office, including three as speaker. in his final speech, given at the library of worried about the atmosphere in washington. >> too often genuine disagreement quickly gives way to distrust. we spend far more time trying to convict one another than develop our own convictions. being against someone has more currency than being for anything. >> woodruff: ryan touted last year's tax cut law as a major achievement, but said reforming social security and medicare is the nation's greatest unfinished business. we'll have a closer look at all of today's developments in congress, later in the program. facebook faced new disclosuresit today abouhandling of users' personal data. "the new york times" reportednt tech glike spotify, netflix, and others acceived speciass to facebook data, including, users' private messages. facebook says no infor was given away without users'
consent.t also says most of the special sharing arrangements have been shut down. in yemen, clashes between a saudi-led militaryoalition led rebels aligned with iran impea new cease-fire. sporadic shelling rattled they port c hodeida, where a truce was supposed to take effect yesterday. the saudi coalition warned that u.n. monitors must step in quickly, or the cease-fire might collapse. and, back in this country: federal officials say sign-ups for coverage under the able care act were better than expected. as of last saturday's deadline, some 8.5 million americans enrolled, with about a dozen states still to report. that's down 4% from a year ago, but earlier estimates had warned the drop could be 10%. still to come on the newshour: the white house intends to withdraw troops from syria, ciming victory over isis.
we unpack the last minute deals in congress before the holiday, and much more. >> woodruff: we return to our other top story: the president's decision to withdraw american forces from syria. as john yang reportsame as an unwelcome surprise to u.s. lies, and to many of bot parties on capitol hill. >> yang:hroughout the year, president ump has promised a change in syria strategy. >> and, by the way, we're knocking the hell out of isis. we'll be coming out of syria, ke, very soon. >> yang: today, it appeared "soon" could be here. first, a tweet: "we have defeated isis in syria, my only reason for being there." then a white house statement: "we have started returning f oops home as we transition to the next phase ois campaign." but the shift appeared at odds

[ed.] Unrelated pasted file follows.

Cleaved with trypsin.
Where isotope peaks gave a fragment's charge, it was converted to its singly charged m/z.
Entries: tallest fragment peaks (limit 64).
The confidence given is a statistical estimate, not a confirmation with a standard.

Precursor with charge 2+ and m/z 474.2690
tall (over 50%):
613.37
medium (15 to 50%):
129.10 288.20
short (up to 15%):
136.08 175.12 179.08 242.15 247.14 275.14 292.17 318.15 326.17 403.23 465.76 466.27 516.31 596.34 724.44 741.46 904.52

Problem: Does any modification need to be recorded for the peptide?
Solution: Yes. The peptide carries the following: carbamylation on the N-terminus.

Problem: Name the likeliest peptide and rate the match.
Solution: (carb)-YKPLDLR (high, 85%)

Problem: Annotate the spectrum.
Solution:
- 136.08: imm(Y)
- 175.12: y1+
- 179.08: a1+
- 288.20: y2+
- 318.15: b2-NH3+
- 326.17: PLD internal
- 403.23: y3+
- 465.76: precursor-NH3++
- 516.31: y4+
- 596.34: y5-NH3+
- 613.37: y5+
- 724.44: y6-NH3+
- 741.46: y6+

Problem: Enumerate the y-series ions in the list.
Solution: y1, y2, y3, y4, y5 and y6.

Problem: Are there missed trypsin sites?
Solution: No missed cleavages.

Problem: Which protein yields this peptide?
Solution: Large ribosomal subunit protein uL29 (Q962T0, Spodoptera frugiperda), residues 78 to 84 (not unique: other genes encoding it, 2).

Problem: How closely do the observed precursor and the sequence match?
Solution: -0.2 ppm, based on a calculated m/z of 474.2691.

with many of his top aides. in octer, national security adviser john bolton said the 2,000 u.s. troops in syria will stay, as long as iran and its allies are there, supporting bashar al-assad, the syrian president. last month, jim jeffrey, the u.s. special representative for syria. >> their mission right now from the president is the enduring defeat, and the enduring defeat means not simply smashing the last of isis's conventional military units holding terrain, but ensuring that isis doesn't b immediately cok and sleeper cells come back as an insurgent movement. >> yang: and just last week,m this fett mcgurk, special envoy to the coalition fighting iis. >> i this fair to say americans will remain on the p ground after tsical defeat of the caliphate, until we have the pieces in place to ensure that that defeat is enduring. nobody is declaring a mission accomplished. >> yang: the u.s.-led campaign against isis began in 2014 with limited air strikes. while isis fighters have been cleared from most population
centers, an timated 10 to 15,000 remain in the countryside. most of the american troops are deployed in northern syria slrking with kurdish forces. thousands of otherist militants, in addition to the last of the anti-assad rebels, are in the northwestern corner of the country. pro-government forces havere ined central and southern syria. the remaing isis pockets are near the syria-iraq border. some in the president's own party say a u.s. withdrawal could give isis new life. south carolina senator lindsey graham: >> if we do in fact withdraw, the biggest winners are going to be iran, isis, assad. the biggest losers i think are going to be the people of syria, potentially america if isis comes back and projects force again, and our allies. >> yang: but at least one republican, kentucky senatornd paul, backed mr. trump. >> i'm very supportive of thees